Tuesday, March 12, 2013

Community is what Community High Does

by Celine Anderson

A group of teachers at Community High School founded the Marginal Arts Festival to develop a place for art and the avant-garde in Roanoke. For the past six years, the festival has attracted artists of all different types (local and international) to create an inclusive and intellectually stimulating festival that encourages everyone to be a participant and invites them to explore the art opportunities around them.

Marginal Arts Festival’s goal of creating artistic opportunities also reflects the curriculum emphasis at Community High School. This year, I am doing an internship with the festival. This internship involves note taking at committee meetings, running the Marginal Arts blog, observing curatorial projects, and leading the Marginal Arts Festival Student Committee.

The festival provides Community High School students with opportunities that nearly all of my peers take advantage of. Last year students did everything from performing with the Community High School band at the Absurdist Street Carnival [event] to attending a master class offered by Todd Ristau and Samantha Macher. The MAF Student Committee is a school club that meets once a week to brainstorm ideas for the festival and discuss the upcoming events.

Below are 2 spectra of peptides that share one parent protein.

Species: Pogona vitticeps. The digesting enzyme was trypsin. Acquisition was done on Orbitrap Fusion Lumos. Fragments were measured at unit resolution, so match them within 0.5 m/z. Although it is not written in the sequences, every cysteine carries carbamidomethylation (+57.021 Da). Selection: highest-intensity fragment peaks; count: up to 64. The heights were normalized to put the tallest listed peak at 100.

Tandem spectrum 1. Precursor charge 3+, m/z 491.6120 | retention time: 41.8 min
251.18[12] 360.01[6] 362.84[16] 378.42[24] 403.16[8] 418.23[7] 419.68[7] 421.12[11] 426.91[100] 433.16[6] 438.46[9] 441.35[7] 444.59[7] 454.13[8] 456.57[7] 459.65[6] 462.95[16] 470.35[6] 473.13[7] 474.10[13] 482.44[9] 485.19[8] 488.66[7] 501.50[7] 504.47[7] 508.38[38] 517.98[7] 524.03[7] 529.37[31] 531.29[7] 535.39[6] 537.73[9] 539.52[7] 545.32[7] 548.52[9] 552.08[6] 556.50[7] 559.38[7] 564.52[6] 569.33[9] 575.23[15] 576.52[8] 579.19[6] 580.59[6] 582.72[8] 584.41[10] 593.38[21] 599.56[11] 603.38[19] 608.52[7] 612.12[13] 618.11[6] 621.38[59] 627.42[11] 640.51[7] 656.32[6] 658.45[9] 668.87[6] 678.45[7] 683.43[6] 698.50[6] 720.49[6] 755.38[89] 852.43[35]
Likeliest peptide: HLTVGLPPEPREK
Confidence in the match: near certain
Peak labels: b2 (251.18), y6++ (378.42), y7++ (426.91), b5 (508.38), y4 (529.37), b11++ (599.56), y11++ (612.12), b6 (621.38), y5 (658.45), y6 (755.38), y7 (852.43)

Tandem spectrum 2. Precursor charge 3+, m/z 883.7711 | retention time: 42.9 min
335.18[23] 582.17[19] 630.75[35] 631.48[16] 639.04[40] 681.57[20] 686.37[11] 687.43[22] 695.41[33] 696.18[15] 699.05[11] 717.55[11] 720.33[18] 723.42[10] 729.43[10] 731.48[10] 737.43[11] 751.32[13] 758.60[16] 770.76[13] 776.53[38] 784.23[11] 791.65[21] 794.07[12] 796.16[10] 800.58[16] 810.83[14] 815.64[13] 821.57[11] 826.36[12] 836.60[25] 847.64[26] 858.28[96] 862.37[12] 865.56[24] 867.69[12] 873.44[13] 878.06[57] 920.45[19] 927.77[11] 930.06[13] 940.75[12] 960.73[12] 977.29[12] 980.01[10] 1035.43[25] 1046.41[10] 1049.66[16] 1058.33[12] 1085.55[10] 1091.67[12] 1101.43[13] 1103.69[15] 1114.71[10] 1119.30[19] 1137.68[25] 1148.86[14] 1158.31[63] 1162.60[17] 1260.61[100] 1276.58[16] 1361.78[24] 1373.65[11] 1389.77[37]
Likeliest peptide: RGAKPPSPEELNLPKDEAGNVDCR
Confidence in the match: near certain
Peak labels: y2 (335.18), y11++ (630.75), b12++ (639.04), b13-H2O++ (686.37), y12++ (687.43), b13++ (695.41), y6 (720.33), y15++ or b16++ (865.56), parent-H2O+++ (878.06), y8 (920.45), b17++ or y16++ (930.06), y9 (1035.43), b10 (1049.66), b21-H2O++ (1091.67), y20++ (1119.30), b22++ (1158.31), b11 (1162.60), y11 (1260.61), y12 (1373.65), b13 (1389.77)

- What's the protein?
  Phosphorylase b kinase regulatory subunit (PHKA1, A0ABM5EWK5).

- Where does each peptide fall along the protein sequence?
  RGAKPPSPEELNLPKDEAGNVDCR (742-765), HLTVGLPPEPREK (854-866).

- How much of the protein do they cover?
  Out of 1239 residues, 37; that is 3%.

Vice-president of the Committee and high school junior, Swade Best, is currently leading the committee in its final goal of hosting an event for the festival. Best is not the only Community High School student producing a festival event of their own. Frank Finch is initiating and curating an exhibit involving seven hats selected from an open call in the window’s La-De-Da Clothing Boutique in downtown Roanoke. The hats will each represent one of the nine circles of hell in Dante’s Inferno: Limbo, Lust, Gluttony, Greed, Anger, Heresy, Violence, Fraud and Treachery. The hats will also be featured in the Marginal Arts Festival Parade on Saturday March 30.

Visiting international performance artists, such as the performance duo, Zierle and Carter, and Rebecca Weeks (who travelled from England specifically for this festival last year) have come in to Community High School courses for question and answer sessions and presentations. This opportunity to connect with artists in a classroom environment was one of the things that inspired student enthusiasm for the festival. Last year, my classmates and I, under the mentorship of Rebecca Weeks from Cornwall, did several performance art pieces around downtown Roanoke. My group’s piece involved handing out blank sheets of paper to passersby and asking them to come to a “very important event” that was apparently and invisibly being advertised on the paper. This year’s Marginal Arts Festival will include a whole week of artist-lead workshops, lectures and master-classes in preparation for the three-day festival. I will be leading on the role of the audience in performance art.

I believe I speak for all of the students at Community High School when I say that the Marginal Arts Festival is a wonderful opportunity for us and the citizens of Roanoke to see and participate in art that challenges us intellectually and lets us sample the wider world.

This article was originally published in the March 2013 issue of VIA Noke Magazine.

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